Olafsdottir et al (2001)100 colicky infants (age 3�9 weeks) meeting strict entry criteria. 50 treated with chiropractic spinal manipulation for 3 visits (over 8 days) and 50 given placebo treatment (holding). (9 infants excluded (failure to meet entry criteria) and 5 drop outs leaving 86 completing trial) RCT (level 1b) Double blinded study. Randomisation by sealed envelopesDaily hours of crying using diary (completed by parents)At third (last) visit (day 8), mean no. of hours crying: 3.1 (SD 2.7) spinal manipulation; 3.1 (SD 2.7) placebo (p=0.982) No results given for follow up period after treatment finished. No CI or RR given in spite of reference to them in the methods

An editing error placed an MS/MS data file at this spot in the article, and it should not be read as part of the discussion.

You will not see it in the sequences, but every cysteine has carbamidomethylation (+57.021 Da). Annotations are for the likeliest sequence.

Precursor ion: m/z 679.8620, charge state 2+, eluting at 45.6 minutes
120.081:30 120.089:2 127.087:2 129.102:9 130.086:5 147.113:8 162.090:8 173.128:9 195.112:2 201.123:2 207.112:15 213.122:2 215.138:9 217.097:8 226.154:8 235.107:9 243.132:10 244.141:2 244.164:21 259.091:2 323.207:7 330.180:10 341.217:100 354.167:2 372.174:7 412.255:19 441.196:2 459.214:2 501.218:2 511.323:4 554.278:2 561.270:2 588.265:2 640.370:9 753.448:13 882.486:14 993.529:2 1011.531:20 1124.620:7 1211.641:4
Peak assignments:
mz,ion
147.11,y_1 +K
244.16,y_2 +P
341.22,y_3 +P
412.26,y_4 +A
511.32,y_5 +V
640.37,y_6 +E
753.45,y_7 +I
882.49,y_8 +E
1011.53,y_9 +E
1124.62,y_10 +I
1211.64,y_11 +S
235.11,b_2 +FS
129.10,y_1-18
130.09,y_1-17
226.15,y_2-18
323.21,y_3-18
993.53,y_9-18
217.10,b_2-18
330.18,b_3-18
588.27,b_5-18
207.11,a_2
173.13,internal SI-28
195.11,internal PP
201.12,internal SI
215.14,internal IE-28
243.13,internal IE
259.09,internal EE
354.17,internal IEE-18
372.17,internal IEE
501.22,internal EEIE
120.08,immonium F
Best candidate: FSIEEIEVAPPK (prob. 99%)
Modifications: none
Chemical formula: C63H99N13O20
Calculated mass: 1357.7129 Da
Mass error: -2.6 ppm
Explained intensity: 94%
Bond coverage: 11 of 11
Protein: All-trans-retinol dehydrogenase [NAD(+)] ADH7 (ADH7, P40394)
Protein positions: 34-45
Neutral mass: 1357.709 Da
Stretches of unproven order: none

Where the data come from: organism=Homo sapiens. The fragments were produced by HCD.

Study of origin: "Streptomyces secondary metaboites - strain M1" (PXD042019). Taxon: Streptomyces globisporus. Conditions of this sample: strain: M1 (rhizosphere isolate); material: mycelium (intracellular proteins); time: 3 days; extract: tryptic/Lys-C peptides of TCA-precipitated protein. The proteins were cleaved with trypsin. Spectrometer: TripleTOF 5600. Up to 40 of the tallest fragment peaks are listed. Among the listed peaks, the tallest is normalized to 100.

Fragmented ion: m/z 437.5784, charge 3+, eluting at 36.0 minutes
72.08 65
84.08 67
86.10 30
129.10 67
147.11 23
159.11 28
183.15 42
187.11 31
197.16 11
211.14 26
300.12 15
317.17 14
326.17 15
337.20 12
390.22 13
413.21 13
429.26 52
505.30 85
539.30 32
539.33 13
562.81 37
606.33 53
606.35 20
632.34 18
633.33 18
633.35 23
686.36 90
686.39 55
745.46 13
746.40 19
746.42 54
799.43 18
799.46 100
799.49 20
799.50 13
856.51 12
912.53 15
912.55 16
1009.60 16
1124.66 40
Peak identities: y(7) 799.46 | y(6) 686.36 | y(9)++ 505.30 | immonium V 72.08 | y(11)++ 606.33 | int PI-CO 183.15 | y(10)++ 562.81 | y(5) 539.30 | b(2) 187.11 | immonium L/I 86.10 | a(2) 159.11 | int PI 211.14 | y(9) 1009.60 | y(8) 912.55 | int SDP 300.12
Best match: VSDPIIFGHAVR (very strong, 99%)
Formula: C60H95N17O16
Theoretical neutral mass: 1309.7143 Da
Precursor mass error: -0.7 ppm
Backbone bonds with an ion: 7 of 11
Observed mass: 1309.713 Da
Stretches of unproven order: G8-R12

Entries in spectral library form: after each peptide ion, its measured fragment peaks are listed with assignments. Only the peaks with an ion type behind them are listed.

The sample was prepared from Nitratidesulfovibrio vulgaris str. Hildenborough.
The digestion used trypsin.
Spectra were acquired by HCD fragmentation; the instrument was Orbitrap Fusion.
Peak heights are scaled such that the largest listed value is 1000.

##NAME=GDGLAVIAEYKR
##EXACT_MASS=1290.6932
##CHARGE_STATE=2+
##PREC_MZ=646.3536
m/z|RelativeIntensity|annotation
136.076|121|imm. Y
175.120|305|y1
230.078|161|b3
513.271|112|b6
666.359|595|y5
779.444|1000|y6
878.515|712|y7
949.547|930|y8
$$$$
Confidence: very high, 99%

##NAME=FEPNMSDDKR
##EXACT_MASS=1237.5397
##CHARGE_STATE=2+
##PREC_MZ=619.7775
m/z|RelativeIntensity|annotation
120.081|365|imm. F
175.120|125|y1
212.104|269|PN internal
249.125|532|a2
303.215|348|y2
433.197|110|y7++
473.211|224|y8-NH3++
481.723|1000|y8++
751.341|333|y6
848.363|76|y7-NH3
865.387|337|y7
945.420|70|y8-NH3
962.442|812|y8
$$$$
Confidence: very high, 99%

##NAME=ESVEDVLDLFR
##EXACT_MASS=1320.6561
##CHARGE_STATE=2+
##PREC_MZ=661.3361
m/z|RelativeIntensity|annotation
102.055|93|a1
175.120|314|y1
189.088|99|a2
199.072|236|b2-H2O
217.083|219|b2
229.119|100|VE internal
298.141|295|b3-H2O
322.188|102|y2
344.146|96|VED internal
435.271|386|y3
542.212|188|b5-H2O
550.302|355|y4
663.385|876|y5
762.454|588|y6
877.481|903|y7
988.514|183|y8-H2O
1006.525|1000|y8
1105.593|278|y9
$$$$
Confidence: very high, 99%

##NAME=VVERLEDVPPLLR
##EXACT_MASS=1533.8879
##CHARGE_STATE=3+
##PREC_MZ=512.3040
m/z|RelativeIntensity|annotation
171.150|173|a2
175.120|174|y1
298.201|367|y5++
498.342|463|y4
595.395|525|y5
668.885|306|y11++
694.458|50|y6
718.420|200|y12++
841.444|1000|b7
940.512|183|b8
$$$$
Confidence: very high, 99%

Symptom improvement score 8�14 days after last visit (completed by parents) No difference in symptom scores between spinal manipulation and placebo (p=0.743). NNT = 10 (95% CI 3 to {infty}); NNH (95%CI 9 to {infty}) No results given for improvement after visits 1 and 2y